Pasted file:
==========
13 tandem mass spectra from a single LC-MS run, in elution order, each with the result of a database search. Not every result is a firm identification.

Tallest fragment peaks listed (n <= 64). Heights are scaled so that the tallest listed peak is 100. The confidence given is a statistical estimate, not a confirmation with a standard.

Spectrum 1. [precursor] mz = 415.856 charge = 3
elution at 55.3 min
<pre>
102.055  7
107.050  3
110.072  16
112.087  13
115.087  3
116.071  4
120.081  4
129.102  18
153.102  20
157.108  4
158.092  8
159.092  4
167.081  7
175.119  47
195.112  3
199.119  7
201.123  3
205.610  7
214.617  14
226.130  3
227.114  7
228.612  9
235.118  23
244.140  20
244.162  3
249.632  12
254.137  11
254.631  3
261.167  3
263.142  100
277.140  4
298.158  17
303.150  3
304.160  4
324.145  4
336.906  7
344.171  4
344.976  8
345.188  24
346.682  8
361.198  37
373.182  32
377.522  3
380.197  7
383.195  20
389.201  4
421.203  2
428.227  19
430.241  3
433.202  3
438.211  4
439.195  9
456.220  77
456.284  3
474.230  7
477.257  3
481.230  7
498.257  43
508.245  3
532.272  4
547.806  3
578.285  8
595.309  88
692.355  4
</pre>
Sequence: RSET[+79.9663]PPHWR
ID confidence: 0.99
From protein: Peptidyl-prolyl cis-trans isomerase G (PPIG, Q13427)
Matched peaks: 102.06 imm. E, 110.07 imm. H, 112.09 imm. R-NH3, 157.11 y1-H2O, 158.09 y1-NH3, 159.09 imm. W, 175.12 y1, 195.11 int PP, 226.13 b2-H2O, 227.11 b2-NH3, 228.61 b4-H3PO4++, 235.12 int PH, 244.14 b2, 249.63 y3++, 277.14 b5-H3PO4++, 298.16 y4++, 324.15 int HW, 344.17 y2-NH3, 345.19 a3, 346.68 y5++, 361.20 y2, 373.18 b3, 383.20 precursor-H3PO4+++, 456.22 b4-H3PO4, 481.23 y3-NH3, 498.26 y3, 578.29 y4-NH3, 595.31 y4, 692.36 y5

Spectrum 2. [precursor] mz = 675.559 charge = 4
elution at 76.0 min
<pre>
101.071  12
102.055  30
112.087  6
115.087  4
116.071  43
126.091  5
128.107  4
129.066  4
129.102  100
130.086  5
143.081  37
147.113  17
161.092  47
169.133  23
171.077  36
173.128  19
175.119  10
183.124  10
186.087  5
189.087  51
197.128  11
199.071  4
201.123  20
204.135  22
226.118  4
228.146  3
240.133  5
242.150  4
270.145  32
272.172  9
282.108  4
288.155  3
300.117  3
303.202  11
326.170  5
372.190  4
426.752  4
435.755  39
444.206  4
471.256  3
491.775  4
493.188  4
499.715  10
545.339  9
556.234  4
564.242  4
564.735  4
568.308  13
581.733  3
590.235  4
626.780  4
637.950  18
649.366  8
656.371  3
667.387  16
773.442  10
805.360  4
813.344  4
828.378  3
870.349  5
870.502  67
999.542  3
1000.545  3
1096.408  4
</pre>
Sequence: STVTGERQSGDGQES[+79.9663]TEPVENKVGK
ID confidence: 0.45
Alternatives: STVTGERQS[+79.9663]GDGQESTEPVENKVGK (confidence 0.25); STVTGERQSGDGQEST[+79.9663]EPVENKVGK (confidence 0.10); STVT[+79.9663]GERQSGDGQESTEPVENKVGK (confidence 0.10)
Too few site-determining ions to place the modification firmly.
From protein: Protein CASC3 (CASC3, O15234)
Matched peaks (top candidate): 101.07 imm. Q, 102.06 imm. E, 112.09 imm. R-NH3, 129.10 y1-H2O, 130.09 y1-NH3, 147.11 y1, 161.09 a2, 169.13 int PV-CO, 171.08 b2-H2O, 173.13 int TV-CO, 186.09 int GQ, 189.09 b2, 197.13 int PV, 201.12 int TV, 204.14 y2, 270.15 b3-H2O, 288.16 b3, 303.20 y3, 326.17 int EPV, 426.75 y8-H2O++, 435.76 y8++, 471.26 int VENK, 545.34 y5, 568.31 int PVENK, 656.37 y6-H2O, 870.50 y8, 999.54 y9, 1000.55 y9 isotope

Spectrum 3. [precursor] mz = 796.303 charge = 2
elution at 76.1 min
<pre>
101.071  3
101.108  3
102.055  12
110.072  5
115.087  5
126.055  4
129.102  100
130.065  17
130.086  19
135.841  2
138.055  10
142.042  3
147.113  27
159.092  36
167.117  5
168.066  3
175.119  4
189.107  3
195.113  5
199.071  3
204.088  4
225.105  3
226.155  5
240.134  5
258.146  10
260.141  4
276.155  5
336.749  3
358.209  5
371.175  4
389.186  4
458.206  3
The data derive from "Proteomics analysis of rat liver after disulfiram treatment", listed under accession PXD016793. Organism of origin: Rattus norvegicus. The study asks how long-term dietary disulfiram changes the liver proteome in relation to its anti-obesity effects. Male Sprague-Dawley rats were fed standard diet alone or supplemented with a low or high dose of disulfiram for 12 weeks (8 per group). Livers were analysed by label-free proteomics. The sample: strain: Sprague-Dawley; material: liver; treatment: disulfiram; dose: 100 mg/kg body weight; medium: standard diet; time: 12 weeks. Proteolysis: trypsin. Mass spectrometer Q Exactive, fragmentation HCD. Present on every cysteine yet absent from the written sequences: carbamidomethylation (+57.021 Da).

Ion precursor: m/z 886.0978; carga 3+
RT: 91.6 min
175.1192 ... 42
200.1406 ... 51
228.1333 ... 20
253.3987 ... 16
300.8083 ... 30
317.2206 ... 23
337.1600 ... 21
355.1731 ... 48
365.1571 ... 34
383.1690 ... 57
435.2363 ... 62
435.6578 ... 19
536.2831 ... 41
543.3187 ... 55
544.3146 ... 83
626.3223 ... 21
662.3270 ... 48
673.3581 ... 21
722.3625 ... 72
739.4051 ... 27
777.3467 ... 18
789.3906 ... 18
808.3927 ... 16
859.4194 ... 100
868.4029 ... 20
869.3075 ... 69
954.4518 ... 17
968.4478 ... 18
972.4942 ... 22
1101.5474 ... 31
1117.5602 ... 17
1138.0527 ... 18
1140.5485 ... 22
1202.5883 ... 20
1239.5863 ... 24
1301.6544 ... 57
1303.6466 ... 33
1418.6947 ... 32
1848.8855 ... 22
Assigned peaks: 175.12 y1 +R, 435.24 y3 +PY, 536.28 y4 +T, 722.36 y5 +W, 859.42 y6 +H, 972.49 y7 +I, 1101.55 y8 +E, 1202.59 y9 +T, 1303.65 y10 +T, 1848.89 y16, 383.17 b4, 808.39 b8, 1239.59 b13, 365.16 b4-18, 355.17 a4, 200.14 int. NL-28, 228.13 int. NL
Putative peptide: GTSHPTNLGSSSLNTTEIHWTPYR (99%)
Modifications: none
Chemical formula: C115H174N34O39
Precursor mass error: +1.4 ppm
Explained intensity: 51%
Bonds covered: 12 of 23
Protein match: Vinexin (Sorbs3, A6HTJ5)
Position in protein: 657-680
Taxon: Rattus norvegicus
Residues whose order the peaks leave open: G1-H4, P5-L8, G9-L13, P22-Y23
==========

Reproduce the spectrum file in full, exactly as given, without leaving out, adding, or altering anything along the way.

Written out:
13 tandem mass spectra from a single LC-MS run, in elution order, each with the result of a database search. Not every result is a firm identification.

Tallest fragment peaks listed (n <= 64). Heights are scaled so that the tallest listed peak is 100. The confidence given is a statistical estimate, not a confirmation with a standard.

Spectrum 1. [precursor] mz = 415.856 charge = 3
elution at 55.3 min
<pre>
102.055  7
107.050  3
110.072  16
112.087  13
115.087  3
116.071  4
120.081  4
129.102  18
153.102  20
157.108  4
158.092  8
159.092  4
167.081  7
175.119  47
195.112  3
199.119  7
201.123  3
205.610  7
214.617  14
226.130  3
227.114  7
228.612  9
235.118  23
244.140  20
244.162  3
249.632  12
254.137  11
254.631  3
261.167  3
263.142  100
277.140  4
298.158  17
303.150  3
304.160  4
324.145  4
336.906  7
344.171  4
344.976  8
345.188  24
346.682  8
361.198  37
373.182  32
377.522  3
380.197  7
383.195  20
389.201  4
421.203  2
428.227  19
430.241  3
433.202  3
438.211  4
439.195  9
456.220  77
456.284  3
474.230  7
477.257  3
481.230  7
498.257  43
508.245  3
532.272  4
547.806  3
578.285  8
595.309  88
692.355  4
</pre>
Sequence: RSET[+79.9663]PPHWR
ID confidence: 0.99
From protein: Peptidyl-prolyl cis-trans isomerase G (PPIG, Q13427)
Matched peaks: 102.06 imm. E, 110.07 imm. H, 112.09 imm. R-NH3, 157.11 y1-H2O, 158.09 y1-NH3, 159.09 imm. W, 175.12 y1, 195.11 int PP, 226.13 b2-H2O, 227.11 b2-NH3, 228.61 b4-H3PO4++, 235.12 int PH, 244.14 b2, 249.63 y3++, 277.14 b5-H3PO4++, 298.16 y4++, 324.15 int HW, 344.17 y2-NH3, 345.19 a3, 346.68 y5++, 361.20 y2, 373.18 b3, 383.20 precursor-H3PO4+++, 456.22 b4-H3PO4, 481.23 y3-NH3, 498.26 y3, 578.29 y4-NH3, 595.31 y4, 692.36 y5

Spectrum 2. [precursor] mz = 675.559 charge = 4
elution at 76.0 min
<pre>
101.071  12
102.055  30
112.087  6
115.087  4
116.071  43
126.091  5
128.107  4
129.066  4
129.102  100
130.086  5
143.081  37
147.113  17
161.092  47
169.133  23
171.077  36
173.128  19
175.119  10
183.124  10
186.087  5
189.087  51
197.128  11
199.071  4
201.123  20
204.135  22
226.118  4
228.146  3
240.133  5
242.150  4
270.145  32
272.172  9
282.108  4
288.155  3
300.117  3
303.202  11
326.170  5
372.190  4
426.752  4
435.755  39
444.206  4
471.256  3
491.775  4
493.188  4
499.715  10
545.339  9
556.234  4
564.242  4
564.735  4
568.308  13
581.733  3
590.235  4
626.780  4
637.950  18
649.366  8
656.371  3
667.387  16
773.442  10
805.360  4
813.344  4
828.378  3
870.349  5
870.502  67
999.542  3
1000.545  3
1096.408  4
</pre>
Sequence: STVTGERQSGDGQES[+79.9663]TEPVENKVGK
ID confidence: 0.45
Alternatives: STVTGERQS[+79.9663]GDGQESTEPVENKVGK (confidence 0.25); STVTGERQSGDGQEST[+79.9663]EPVENKVGK (confidence 0.10); STVT[+79.9663]GERQSGDGQESTEPVENKVGK (confidence 0.10)
Too few site-determining ions to place the modification firmly.
From protein: Protein CASC3 (CASC3, O15234)
Matched peaks (top candidate): 101.07 imm. Q, 102.06 imm. E, 112.09 imm. R-NH3, 129.10 y1-H2O, 130.09 y1-NH3, 147.11 y1, 161.09 a2, 169.13 int PV-CO, 171.08 b2-H2O, 173.13 int TV-CO, 186.09 int GQ, 189.09 b2, 197.13 int PV, 201.12 int TV, 204.14 y2, 270.15 b3-H2O, 288.16 b3, 303.20 y3, 326.17 int EPV, 426.75 y8-H2O++, 435.76 y8++, 471.26 int VENK, 545.34 y5, 568.31 int PVENK, 656.37 y6-H2O, 870.50 y8, 999.54 y9, 1000.55 y9 isotope

Spectrum 3. [precursor] mz = 796.303 charge = 2
elution at 76.1 min
<pre>
101.071  3
101.108  3
102.055  12
110.072  5
115.087  5
126.055  4
129.102  100
130.065  17
130.086  19
135.841  2
138.055  10
142.042  3
147.113  27
159.092  36
167.117  5
168.066  3
175.119  4
189.107  3
195.113  5
199.071  3
204.088  4
225.105  3
226.155  5
240.134  5
258.146  10
260.141  4
276.155  5
336.749  3
358.209  5
371.175  4
389.186  4
458.206  3
The data derive from "Proteomics analysis of rat liver after disulfiram treatment", listed under accession PXD016793. Organism of origin: Rattus norvegicus. The study asks how long-term dietary disulfiram changes the liver proteome in relation to its anti-obesity effects. Male Sprague-Dawley rats were fed standard diet alone or supplemented with a low or high dose of disulfiram for 12 weeks (8 per group). Livers were analysed by label-free proteomics. The sample: strain: Sprague-Dawley; material: liver; treatment: disulfiram; dose: 100 mg/kg body weight; medium: standard diet; time: 12 weeks. Proteolysis: trypsin. Mass spectrometer Q Exactive, fragmentation HCD. Present on every cysteine yet absent from the written sequences: carbamidomethylation (+57.021 Da).

Ion precursor: m/z 886.0978; carga 3+
RT: 91.6 min
175.1192 ... 42
200.1406 ... 51
228.1333 ... 20
253.3987 ... 16
300.8083 ... 30
317.2206 ... 23
337.1600 ... 21
355.1731 ... 48
365.1571 ... 34
383.1690 ... 57
435.2363 ... 62
435.6578 ... 19
536.2831 ... 41
543.3187 ... 55
544.3146 ... 83
626.3223 ... 21
662.3270 ... 48
673.3581 ... 21
722.3625 ... 72
739.4051 ... 27
777.3467 ... 18
789.3906 ... 18
808.3927 ... 16
859.4194 ... 100
868.4029 ... 20
869.3075 ... 69
954.4518 ... 17
968.4478 ... 18
972.4942 ... 22
1101.5474 ... 31
1117.5602 ... 17
1138.0527 ... 18
1140.5485 ... 22
1202.5883 ... 20
1239.5863 ... 24
1301.6544 ... 57
1303.6466 ... 33
1418.6947 ... 32
1848.8855 ... 22
Assigned peaks: 175.12 y1 +R, 435.24 y3 +PY, 536.28 y4 +T, 722.36 y5 +W, 859.42 y6 +H, 972.49 y7 +I, 1101.55 y8 +E, 1202.59 y9 +T, 1303.65 y10 +T, 1848.89 y16, 383.17 b4, 808.39 b8, 1239.59 b13, 365.16 b4-18, 355.17 a4, 200.14 int. NL-28, 228.13 int. NL
Putative peptide: GTSHPTNLGSSSLNTTEIHWTPYR (99%)
Modifications: none
Chemical formula: C115H174N34O39
Precursor mass error: +1.4 ppm
Explained intensity: 51%
Bonds covered: 12 of 23
Protein match: Vinexin (Sorbs3, A6HTJ5)
Position in protein: 657-680
Taxon: Rattus norvegicus
Residues whose order the peaks leave open: G1-H4, P5-L8, G9-L13, P22-Y23